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13.02.2018 | Original Contribution

Macronutrient composition and food groups associated with gestational weight gain: the GUSTO study

European Journal of Nutrition
Jun S. Lai, Shu E. Soh, See Ling Loy, Marjorelee Colega, Michael S. Kramer, Jerry K. Y. Chan, Thiam Chye Tan, Lynnette P. C. Shek, Fabian K. P. Yap, Kok Hian Tan, Keith M. Godfrey, Yap Seng Chong, Mary F. F. Chong
Wichtige Hinweise

Electronic supplementary material

The online version of this article (https://​doi.​org/​10.​1007/​s00394-018-1623-3) contains supplementary material, which is available to authorized users.



To examine the associations of energy, macronutrient and food intakes with GWG on 960 pregnant women from the Growing Up in Singapore Towards healthy Outcomes (GUSTO) mother-offspring cohort.


Dietary intake was assessed at 26–28 weeks’ gestation with a 24-hour recall and 3-day food diary. GWG z-scores were calculated from first (4–13 weeks’ gestation) and last (30–40 weeks gestation) measured weights; inadequate and excessive GWG were defined using the Institute of Medicine recommendations based on weights between 15 and 35 weeks’ gestation. Associations were examined using substitution models for macronutrient composition, with linear or multinomial logistic regressions.


Mean ± SD daily energy intake was 1868 ± 598 kcal, and percentage energy intakes were 51.8 ± 8.9% from carbohydrate, 15.7 ± 3.9% from protein and 32.6 ± 7.7% from fat. Higher energy intake (per 500 kcal increment) was associated with 0.18 SD higher GWG. In isocaloric diets, higher-carbohydrate and lower-fat intakes (at 5% energy substitution) were associated with 0.07 SD higher GWG, and 14% higher likelihood of excessive GWG. Concordantly, the highest tertile of carbohydrate-rich foods intake was associated with 0.20 SD higher GWG, but the highest tertile of fruit and vegetable intake was independently associated with 60% lower likelihood of inadequate GWG. Additionally, the highest tertile of dairy intake was associated with 0.18 SD lower GWG; and the highest tertile of plant-based protein foods intake was associated with 60% and 34% lower likelihood of inadequate and excessive GWG.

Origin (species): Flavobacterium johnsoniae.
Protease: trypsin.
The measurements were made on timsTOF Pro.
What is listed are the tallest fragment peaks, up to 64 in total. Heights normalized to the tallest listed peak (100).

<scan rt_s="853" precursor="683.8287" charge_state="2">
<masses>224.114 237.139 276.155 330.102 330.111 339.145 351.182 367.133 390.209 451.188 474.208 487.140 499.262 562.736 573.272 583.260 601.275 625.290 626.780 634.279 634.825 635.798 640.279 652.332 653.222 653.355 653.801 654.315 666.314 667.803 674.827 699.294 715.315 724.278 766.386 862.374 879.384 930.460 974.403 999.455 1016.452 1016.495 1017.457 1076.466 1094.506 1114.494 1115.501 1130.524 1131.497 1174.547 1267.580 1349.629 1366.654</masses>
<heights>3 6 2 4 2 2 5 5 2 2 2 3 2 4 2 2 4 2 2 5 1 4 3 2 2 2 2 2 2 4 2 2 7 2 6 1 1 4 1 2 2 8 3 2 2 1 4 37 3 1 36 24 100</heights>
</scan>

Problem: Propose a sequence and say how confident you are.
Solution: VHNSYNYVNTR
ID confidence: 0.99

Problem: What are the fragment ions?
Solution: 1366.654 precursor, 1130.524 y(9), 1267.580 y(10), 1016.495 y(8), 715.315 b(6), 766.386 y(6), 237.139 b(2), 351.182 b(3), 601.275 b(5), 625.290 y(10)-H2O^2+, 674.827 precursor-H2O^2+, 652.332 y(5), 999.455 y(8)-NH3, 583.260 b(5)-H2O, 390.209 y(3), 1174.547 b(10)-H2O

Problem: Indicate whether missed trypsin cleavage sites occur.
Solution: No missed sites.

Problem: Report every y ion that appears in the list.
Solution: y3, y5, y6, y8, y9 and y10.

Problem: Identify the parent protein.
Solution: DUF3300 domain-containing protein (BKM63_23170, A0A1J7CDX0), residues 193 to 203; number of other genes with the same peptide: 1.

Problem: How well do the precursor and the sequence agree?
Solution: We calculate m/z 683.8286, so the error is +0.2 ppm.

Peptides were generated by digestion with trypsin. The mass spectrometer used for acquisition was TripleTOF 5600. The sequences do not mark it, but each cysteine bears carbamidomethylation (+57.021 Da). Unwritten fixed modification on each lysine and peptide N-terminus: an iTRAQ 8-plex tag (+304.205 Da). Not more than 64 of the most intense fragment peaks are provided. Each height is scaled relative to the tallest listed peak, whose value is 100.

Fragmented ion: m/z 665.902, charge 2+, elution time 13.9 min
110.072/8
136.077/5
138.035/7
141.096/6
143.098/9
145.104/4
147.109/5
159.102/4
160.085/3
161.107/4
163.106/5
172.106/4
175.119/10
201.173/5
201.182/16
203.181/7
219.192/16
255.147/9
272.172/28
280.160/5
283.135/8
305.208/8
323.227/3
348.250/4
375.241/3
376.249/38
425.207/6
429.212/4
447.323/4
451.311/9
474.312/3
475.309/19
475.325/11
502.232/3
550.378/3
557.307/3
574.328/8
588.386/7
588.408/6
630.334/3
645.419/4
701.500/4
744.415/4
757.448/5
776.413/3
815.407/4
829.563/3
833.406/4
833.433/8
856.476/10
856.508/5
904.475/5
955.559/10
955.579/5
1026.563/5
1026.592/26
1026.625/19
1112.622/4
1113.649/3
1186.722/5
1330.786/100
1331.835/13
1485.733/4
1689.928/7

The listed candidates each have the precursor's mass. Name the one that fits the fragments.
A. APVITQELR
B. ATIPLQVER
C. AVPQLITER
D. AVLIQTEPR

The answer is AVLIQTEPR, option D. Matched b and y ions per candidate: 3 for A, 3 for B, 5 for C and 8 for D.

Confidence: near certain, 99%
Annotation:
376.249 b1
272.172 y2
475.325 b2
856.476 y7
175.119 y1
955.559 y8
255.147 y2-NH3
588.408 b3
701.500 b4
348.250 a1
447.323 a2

Balancing the proportions of carbohydrates and fat, and a higher intake of plant-based protein foods may be beneficial for achieving optimal GWG.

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